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close this bookThe Education for All Teacher-Training Package - Volume 1 (UNDP - UNESCO, 1995, 162 p.)
close this folderTopic 3 - Focusing on Learning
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View the documentLearning-a lifelong process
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View the documentFactors which influence learning
View the documentAssessing learning achievement

Assessing learning achievement

Activity 3.7

Individual Activity

Reflect on your last school year. Think about the number and variety of ways in which you were assessed. List them. Now write a short commentary on each of them. Use the following questions to help you:

· How did you feel these assessments?

· Were they fair?

· Were you adequately prepared for them?

· Were the results used by your teacher to help you to improve your learning?

· After these tests, did you have a clearer idea of your strengths and weakness?

Now look at your reflections. Not only are final results (summative evaluation) needed, as they are often used to decide promotion from one level of the education system to another, or to the world of work, but evaluations which feed back to pupils, teachers, schools and parents what has, and has not, been learned, and why (known as formative evaluation), are also necessary. Such evaluations are diagnostic, providing information to teacher and pupils about the next stage in learning. You may also have referred to the three basic modes of assessment: classroom-based, school-based, external.

Did you write about the usefulness of assessments? Did you include that assessment is also meant to make learning more effective? Was that your experience?

How assessment can be used to make learning more effective.

For assessment to be effective it must be seen as part of the teaching/learning process. Teachers need to use assessment as a way of monitoring their pupils' progress - to find out what has been understood, what has not been, and why. Based on this information, they then plan strategies to correct the situation. They should inform individual pupils about their strengths and weaknesses, indicating clearly to them how they can improve. Teachers should also note that they will have to modify their own approach based on what their assessment of their pupils has shown. Teachers sometimes make the mistake of thinking that it is only their pupils who will need to make changes in order for improvement to take place.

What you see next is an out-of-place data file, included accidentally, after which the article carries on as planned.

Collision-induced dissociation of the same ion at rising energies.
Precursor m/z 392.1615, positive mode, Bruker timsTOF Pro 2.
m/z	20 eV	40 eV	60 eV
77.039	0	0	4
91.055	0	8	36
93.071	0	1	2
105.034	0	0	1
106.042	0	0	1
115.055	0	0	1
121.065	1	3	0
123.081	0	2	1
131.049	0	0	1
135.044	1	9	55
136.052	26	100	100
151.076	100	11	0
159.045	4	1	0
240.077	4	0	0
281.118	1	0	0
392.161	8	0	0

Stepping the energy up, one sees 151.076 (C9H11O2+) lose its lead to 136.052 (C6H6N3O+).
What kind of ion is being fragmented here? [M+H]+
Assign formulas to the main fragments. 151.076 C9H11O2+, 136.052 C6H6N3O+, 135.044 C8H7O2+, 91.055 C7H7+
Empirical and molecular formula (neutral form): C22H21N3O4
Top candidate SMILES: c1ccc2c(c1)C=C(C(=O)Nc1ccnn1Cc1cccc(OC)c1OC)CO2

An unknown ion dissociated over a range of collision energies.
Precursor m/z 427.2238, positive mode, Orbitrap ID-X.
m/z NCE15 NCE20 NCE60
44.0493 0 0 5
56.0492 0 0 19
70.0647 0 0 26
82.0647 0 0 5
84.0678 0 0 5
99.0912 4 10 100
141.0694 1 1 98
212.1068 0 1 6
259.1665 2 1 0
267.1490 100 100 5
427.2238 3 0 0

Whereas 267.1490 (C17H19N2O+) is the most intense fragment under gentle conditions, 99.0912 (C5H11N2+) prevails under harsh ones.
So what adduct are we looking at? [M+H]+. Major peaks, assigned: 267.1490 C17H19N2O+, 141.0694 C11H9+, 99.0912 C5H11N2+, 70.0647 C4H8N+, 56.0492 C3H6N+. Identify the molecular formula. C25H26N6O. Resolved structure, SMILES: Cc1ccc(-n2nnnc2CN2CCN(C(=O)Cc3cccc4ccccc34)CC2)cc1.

Some of the basic premises upon which assessment activities should be based are:

1. They should result in increased pupil motivation.

2. They should focus on the most important topics of learning.

3. They should measure higher-order learning skills such as problem-solving, critical thinking and reasoning.

4. They should be appropriate to the level of difficulty of the curriculum and to the reality of the classroom.

5. They should test the cognitive, psychomotor and affective domain. They should include pupils' ability to transfer and relate knowledge to the world outside the classroom.

6. They should provide prompt, relevant and useful feedback.

Activity 3.8

Form three groups. Each should carry out one of this activities described below. Each should record its findings and report its conclusions to the group as a whole.

1. Select two assessment activities, either from a grade 5 primary textbook or from observation of a primary-school class. You may if you prefer choose a national examination. Examine these in light of the above premises.

2. Design an assessment activities, either from a grade and topic of your choice. Remember to pay particular attention to items 3, 4 and 5 of the basic premises, above. Discuss how you would use the activities to motivate your students.

3. In the Philippines, and some other countries, honesty, co-operation and other values and forms of behaviour. Are evaluated and scored. Is this so in your country?

Discuss means of evaluating affective behaviour. List items that would be included for evaluating, for example, politeness, respect for others and honesty, and state how these would be evaluated and scored.


You need to take special note that for assessment to be of significant value to learning the teacher has to pay greater attention to the use of the results. She or he has to look at why the results occurred and not just record them.